The classroom can be a really challenging environment for children and for teachers. What do you say to the child who wants to play sport all day, but instead has to sit still at a desk and write about his weekend? Or what about the child who doesn’t see the point of studying maths that because they say ‘they will never use it in real life.’ We know that children need to do things that they would prefer not to do. So what do we say to them in these moments? The first response is to ‘Be With’ them.
When someone sits with our feelings we call this ‘Being With.’ Powerful things happen to our brain when someone validates and labels how we feel. We feel connected, accepted and it helps us to manage our feelings and problem solve what we are going to do next. In a previous blog post we talked about the concept of ‘Being With’ from a parent’s perspective. This is also a useful concept for teachers of kindergarten, primary school and high school students.
When the first response is to ‘Be With’ children and students, we validate how they feel and connect with them. The reality is that children are allowed to find something boring or hard. ‘Being With’ can help children to feel understood and listened to without us ‘giving in’ to what they want all the time. Schools provide a great lesson for children in managing disappointment and not always getting what they want. This is a skill they will take with them into their future studies, work places and their own families.
So how do we “Be With?” at school.
• Label what the child is feeling. “I can see you’re finding this hard. Maths is tricky sometimes and takes practice.” “I can see you’re disappointed that you don’t really like soccer that much and you would have preferred to play basketball.”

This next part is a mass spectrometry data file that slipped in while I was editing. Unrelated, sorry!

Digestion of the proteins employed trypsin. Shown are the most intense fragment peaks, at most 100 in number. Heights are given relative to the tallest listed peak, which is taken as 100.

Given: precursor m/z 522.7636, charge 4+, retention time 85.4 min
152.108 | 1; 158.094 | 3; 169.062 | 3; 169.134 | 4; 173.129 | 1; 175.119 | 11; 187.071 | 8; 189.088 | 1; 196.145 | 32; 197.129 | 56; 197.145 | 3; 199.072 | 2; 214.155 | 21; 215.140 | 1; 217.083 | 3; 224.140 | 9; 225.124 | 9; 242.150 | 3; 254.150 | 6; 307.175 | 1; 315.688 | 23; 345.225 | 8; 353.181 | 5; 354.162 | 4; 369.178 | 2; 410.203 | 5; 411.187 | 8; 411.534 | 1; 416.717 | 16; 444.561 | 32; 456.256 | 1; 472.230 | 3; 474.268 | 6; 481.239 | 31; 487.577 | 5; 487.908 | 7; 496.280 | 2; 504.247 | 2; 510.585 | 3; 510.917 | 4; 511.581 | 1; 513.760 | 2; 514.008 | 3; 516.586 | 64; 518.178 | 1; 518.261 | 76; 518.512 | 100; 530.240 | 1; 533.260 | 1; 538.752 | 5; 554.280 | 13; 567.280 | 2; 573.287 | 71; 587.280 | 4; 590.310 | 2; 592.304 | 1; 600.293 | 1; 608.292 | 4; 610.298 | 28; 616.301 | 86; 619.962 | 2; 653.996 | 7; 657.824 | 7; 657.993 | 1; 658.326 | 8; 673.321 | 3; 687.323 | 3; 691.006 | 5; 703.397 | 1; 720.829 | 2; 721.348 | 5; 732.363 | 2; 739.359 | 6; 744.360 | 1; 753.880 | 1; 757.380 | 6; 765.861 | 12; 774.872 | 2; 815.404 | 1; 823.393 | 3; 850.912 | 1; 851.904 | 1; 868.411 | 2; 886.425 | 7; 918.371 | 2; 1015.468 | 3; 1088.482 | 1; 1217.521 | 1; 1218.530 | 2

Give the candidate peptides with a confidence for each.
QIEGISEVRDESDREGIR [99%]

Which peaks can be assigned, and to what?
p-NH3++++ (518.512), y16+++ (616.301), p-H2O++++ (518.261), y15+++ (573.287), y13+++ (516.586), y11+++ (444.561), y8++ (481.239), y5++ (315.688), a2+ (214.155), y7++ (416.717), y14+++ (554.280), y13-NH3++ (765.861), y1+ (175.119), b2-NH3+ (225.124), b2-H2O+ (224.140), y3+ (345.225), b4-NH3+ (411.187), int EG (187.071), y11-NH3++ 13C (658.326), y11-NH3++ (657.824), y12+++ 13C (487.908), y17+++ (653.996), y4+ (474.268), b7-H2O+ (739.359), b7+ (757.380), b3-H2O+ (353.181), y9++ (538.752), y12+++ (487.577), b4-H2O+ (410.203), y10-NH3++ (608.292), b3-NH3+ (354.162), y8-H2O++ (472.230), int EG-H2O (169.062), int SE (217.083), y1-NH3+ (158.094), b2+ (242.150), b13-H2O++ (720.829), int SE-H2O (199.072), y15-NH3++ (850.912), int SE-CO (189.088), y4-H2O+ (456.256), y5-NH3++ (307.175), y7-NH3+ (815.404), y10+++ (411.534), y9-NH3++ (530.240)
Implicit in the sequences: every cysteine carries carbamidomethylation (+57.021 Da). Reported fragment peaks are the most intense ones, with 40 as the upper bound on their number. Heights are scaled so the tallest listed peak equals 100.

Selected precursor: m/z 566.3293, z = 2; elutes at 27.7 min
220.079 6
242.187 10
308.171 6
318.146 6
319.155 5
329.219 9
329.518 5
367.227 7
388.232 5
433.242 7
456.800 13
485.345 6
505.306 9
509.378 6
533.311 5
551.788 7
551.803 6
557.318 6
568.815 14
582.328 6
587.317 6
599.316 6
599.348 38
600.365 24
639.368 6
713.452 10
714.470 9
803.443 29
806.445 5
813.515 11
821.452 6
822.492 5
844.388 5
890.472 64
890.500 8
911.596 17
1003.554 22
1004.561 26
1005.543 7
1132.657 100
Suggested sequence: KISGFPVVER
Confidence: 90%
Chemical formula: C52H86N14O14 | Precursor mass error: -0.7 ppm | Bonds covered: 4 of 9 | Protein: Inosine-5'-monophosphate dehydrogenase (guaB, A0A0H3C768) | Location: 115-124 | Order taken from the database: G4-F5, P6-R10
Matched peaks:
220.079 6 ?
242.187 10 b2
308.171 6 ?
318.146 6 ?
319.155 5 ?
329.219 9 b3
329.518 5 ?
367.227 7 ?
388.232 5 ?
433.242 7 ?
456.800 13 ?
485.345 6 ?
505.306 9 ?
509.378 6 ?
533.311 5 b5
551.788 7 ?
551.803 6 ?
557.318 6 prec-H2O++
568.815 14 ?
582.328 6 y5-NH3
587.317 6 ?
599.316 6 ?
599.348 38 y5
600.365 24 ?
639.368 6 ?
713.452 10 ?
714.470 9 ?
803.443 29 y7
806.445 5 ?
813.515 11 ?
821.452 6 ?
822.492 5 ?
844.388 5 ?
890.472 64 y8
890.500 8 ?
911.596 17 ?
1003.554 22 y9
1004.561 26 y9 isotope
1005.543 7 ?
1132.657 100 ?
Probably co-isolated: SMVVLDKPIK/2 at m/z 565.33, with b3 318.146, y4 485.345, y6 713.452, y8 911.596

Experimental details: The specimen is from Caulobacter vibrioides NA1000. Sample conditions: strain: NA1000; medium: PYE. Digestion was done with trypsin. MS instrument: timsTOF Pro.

• Use your facial expression and tone to match the child’s. This helps them to connect with you and feel understood.
• Get down to the child’s level.
• Resist the urge from trying to talk them out of what they feel.
• We don’t have to give in to what that child wants but we can at least show them we understand their emotions and we are there for them.
Remember, it’s not about giving the children and students what they want all the time, it is about showing that you understand them. There are times when ‘Being With’ isn’t enough on its own and children may need extra supports or strategies to help them engage in learning. However, it is a good first response and it can help children to manage their feelings and cope in challenging environments. If you are not sure what to do when a student is upset, remember that ‘Being With’ is one of the most powerful things we can do.
Written by Michael Sharp (Occupational Therapist at OTFC)